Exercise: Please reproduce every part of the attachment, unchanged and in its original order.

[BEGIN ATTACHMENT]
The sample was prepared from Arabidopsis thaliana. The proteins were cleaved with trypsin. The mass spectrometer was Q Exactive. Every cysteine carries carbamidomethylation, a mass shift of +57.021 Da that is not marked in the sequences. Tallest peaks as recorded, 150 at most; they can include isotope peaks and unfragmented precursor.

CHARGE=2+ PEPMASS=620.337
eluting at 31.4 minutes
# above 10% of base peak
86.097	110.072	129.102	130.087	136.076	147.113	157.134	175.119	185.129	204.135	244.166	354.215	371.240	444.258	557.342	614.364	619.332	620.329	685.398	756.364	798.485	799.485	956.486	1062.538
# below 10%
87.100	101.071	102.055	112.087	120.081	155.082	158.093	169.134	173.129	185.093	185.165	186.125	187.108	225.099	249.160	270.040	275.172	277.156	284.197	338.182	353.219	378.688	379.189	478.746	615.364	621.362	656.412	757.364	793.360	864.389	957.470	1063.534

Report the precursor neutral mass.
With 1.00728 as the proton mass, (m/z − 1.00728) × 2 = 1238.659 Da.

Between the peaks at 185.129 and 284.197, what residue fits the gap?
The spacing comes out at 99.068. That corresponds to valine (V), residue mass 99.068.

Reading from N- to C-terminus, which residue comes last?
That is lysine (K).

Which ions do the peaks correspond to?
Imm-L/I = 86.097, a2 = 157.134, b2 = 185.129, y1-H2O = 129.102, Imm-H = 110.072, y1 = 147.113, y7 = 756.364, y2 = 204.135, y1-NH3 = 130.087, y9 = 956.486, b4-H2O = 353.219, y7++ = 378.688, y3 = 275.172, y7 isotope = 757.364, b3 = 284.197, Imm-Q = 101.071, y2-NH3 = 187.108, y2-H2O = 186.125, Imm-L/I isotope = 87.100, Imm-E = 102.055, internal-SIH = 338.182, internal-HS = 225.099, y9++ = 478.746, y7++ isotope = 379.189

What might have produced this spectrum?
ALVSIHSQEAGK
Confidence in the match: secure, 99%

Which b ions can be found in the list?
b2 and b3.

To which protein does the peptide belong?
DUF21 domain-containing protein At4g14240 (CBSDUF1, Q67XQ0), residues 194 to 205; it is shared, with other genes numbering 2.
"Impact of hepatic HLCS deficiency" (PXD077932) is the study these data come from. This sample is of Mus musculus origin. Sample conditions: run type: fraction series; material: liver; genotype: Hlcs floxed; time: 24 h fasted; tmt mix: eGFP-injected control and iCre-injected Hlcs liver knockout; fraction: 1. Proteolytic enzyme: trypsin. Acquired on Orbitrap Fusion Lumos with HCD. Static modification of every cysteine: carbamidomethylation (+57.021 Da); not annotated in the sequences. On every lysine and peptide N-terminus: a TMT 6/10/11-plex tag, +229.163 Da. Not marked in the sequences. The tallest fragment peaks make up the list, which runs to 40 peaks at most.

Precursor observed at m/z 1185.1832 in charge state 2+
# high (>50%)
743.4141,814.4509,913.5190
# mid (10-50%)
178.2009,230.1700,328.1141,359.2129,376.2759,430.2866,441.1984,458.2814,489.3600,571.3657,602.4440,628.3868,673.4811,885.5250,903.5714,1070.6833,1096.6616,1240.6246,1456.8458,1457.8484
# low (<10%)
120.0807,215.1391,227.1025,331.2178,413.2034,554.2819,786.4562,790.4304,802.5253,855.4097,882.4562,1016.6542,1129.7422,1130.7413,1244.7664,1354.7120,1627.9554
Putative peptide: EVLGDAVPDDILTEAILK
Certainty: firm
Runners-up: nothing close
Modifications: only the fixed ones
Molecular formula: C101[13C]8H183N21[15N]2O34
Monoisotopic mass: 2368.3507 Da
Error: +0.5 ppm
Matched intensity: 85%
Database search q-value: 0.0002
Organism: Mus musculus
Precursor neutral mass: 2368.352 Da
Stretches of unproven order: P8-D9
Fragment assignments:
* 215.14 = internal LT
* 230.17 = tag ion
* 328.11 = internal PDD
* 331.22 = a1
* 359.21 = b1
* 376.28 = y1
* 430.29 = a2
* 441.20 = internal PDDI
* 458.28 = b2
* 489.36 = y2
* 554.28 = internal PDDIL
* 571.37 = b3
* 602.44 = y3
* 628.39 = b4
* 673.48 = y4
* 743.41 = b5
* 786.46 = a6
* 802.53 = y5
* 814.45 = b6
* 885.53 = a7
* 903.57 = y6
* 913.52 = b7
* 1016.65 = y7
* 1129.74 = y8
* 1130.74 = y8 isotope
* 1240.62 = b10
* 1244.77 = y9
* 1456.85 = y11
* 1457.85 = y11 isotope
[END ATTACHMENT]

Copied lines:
The sample was prepared from Arabidopsis thaliana. The proteins were cleaved with trypsin. The mass spectrometer was Q Exactive. Every cysteine carries carbamidomethylation, a mass shift of +57.021 Da that is not marked in the sequences. Tallest peaks as recorded, 150 at most; they can include isotope peaks and unfragmented precursor.

CHARGE=2+ PEPMASS=620.337
eluting at 31.4 minutes
# above 10% of base peak
86.097	110.072	129.102	130.087	136.076	147.113	157.134	175.119	185.129	204.135	244.166	354.215	371.240	444.258	557.342	614.364	619.332	620.329	685.398	756.364	798.485	799.485	956.486	1062.538
# below 10%
87.100	101.071	102.055	112.087	120.081	155.082	158.093	169.134	173.129	185.093	185.165	186.125	187.108	225.099	249.160	270.040	275.172	277.156	284.197	338.182	353.219	378.688	379.189	478.746	615.364	621.362	656.412	757.364	793.360	864.389	957.470	1063.534

Report the precursor neutral mass.
With 1.00728 as the proton mass, (m/z − 1.00728) × 2 = 1238.659 Da.

Between the peaks at 185.129 and 284.197, what residue fits the gap?
The spacing comes out at 99.068. That corresponds to valine (V), residue mass 99.068.

Reading from N- to C-terminus, which residue comes last?
That is lysine (K).

Which ions do the peaks correspond to?
Imm-L/I = 86.097, a2 = 157.134, b2 = 185.129, y1-H2O = 129.102, Imm-H = 110.072, y1 = 147.113, y7 = 756.364, y2 = 204.135, y1-NH3 = 130.087, y9 = 956.486, b4-H2O = 353.219, y7++ = 378.688, y3 = 275.172, y7 isotope = 757.364, b3 = 284.197, Imm-Q = 101.071, y2-NH3 = 187.108, y2-H2O = 186.125, Imm-L/I isotope = 87.100, Imm-E = 102.055, internal-SIH = 338.182, internal-HS = 225.099, y9++ = 478.746, y7++ isotope = 379.189

What might have produced this spectrum?
ALVSIHSQEAGK
Confidence in the match: secure, 99%

Which b ions can be found in the list?
b2 and b3.

To which protein does the peptide belong?
DUF21 domain-containing protein At4g14240 (CBSDUF1, Q67XQ0), residues 194 to 205; it is shared, with other genes numbering 2.
"Impact of hepatic HLCS deficiency" (PXD077932) is the study these data come from. This sample is of Mus musculus origin. Sample conditions: run type: fraction series; material: liver; genotype: Hlcs floxed; time: 24 h fasted; tmt mix: eGFP-injected control and iCre-injected Hlcs liver knockout; fraction: 1. Proteolytic enzyme: trypsin. Acquired on Orbitrap Fusion Lumos with HCD. Static modification of every cysteine: carbamidomethylation (+57.021 Da); not annotated in the sequences. On every lysine and peptide N-terminus: a TMT 6/10/11-plex tag, +229.163 Da. Not marked in the sequences. The tallest fragment peaks make up the list, which runs to 40 peaks at most.

Precursor observed at m/z 1185.1832 in charge state 2+
# high (>50%)
743.4141,814.4509,913.5190
# mid (10-50%)
178.2009,230.1700,328.1141,359.2129,376.2759,430.2866,441.1984,458.2814,489.3600,571.3657,602.4440,628.3868,673.4811,885.5250,903.5714,1070.6833,1096.6616,1240.6246,1456.8458,1457.8484
# low (<10%)
120.0807,215.1391,227.1025,331.2178,413.2034,554.2819,786.4562,790.4304,802.5253,855.4097,882.4562,1016.6542,1129.7422,1130.7413,1244.7664,1354.7120,1627.9554
Putative peptide: EVLGDAVPDDILTEAILK
Certainty: firm
Runners-up: nothing close
Modifications: only the fixed ones
Molecular formula: C101[13C]8H183N21[15N]2O34
Monoisotopic mass: 2368.3507 Da
Error: +0.5 ppm
Matched intensity: 85%
Database search q-value: 0.0002
Organism: Mus musculus
Precursor neutral mass: 2368.352 Da
Stretches of unproven order: P8-D9
Fragment assignments:
* 215.14 = internal LT
* 230.17 = tag ion
* 328.11 = internal PDD
* 331.22 = a1
* 359.21 = b1
* 376.28 = y1
* 430.29 = a2
* 441.20 = internal PDDI
* 458.28 = b2
* 489.36 = y2
* 554.28 = internal PDDIL
* 571.37 = b3
* 602.44 = y3
* 628.39 = b4
* 673.48 = y4
* 743.41 = b5
* 786.46 = a6
* 802.53 = y5
* 814.45 = b6
* 885.53 = a7
* 903.57 = y6
* 913.52 = b7
* 1016.65 = y7
* 1129.74 = y8
* 1130.74 = y8 isotope
* 1240.62 = b10
* 1244.77 = y9
* 1456.85 = y11
* 1457.85 = y11 isotope